Radon Testing Following a Mitigation
Protech’s standard radon mitigation contracts and cover letters include a prominent statement that we will run a post-mitigation test only if specifically requested. We do provide a factory sealed mail-in test kit so that the clients themselves can verify that the system is performing as warranted. We also encourage third party evaluation of our work, and even provide a phone number where clients can find qualified professionals.
In real estate transactions, it’s best if the purchasers wait until they have moved in before using the kit. That’s the only way they can know without a doubt that the test conditions had been properly maintained. We do not expect to be paid until they are satisfied, and have no problem with our funds being escrowed to give them time.
Occasionally a customer or agent may be confused by this process. They wonder how we can possibly warrant something without having tested it. The short answer is that we know what we are doing. Beyond the experience factor, here are some specific reasons why our procedure is clearly correct:
- EPA Radon Mitigation Standard #17.4 requires a contractor to recommend a third party or mail-in test. Wouldn’t it be odd to conduct a test and then tell customers that they shouldn’t rely on it?
- It is a blatant conflict of interest for a contractor to conduct a test for the purpose of claiming that his system is performing to spec. In some states, it is illegal. Michigan has no radon laws or regulations whatsoever, so there is no outright illegality, even though it is obviously a questionable practice.
- In a home sale, the current owner has an inherent and entirely understandable desire to have a successful test. This is true even if the contractor has guaranteed the work. The only way to avoid conflicts of interest is for the test to be conducted when the purchaser is in control of the property.
NOTE: We do not in any way equate conflict of interest with dishonesty. It’s just a sound business principle to avoid conflict of interest situations whenever possible.
- Our records show only 15 post-mitigation tests in our last 200 mitigation jobs. Why should customers be charged for something that almost nobody needs or wants?
Here are reasons why we occasionally do a post-mitigation test (i.e. on about 7% of our jobs):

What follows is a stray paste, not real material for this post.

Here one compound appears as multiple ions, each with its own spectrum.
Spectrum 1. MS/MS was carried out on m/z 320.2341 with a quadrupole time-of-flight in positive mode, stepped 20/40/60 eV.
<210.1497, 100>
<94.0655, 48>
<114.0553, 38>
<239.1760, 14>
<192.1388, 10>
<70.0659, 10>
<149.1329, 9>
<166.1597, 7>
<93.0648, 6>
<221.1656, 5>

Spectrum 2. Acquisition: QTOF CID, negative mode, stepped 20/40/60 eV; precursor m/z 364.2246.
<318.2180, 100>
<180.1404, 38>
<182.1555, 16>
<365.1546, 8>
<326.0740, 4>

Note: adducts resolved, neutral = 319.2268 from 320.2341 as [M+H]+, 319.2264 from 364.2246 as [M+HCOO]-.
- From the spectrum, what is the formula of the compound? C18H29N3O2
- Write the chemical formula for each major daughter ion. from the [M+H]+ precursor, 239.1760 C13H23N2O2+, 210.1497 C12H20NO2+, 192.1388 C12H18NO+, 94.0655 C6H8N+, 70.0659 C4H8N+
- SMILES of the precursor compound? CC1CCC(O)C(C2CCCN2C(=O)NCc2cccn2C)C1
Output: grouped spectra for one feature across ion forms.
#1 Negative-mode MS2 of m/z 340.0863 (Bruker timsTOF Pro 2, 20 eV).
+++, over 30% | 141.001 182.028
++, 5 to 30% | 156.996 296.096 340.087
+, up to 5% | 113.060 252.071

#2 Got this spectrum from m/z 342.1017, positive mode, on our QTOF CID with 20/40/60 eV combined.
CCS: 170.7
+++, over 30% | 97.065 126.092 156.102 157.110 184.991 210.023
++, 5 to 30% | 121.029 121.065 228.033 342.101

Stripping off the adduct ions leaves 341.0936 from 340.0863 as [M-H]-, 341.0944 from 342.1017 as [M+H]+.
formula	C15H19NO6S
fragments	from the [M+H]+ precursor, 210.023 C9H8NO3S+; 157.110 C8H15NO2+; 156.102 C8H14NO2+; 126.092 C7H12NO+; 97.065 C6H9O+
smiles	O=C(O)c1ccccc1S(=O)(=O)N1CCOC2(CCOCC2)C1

- When the client needs a certified test report ASAP to support closing or to satisfy a relocation company. Unlike many contractors, we are actually EPA/NEHA-certified for radon testing, and also have the specific certification that allows using electronic monitors. Even in such cases, though, we insist on calling our test merely supplemental to the mail-in kit.
- In those rare situations when we are not certain that the job will be successful, and need to see an hour-by-hour datatape before telling the client that the system is working right.
Finally, here are some other reasons why someone might want to do the test himself:
- To make more money.
- To keep third party evaluations out of the picture.
- If he is inexperienced, and cannot predict whether the mitigation was successful.
People at the Michigan Radon Hotline (1-800-RADON GAS) can add to this discussion. Talk to them about contractors who place convenience and money above professional ethics.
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Super quick and efficient service of installing a radon mitigation system in the house we were selling. The installers were very knowledgeable and explained the system and the information to pass on to the buyer's. Definitely would recommend.
(a) at least ten feet off the ground,
(b) above the eave (not necessarily the edge) of the roof, and
(c) either ten feet away from, or two feet above, windows.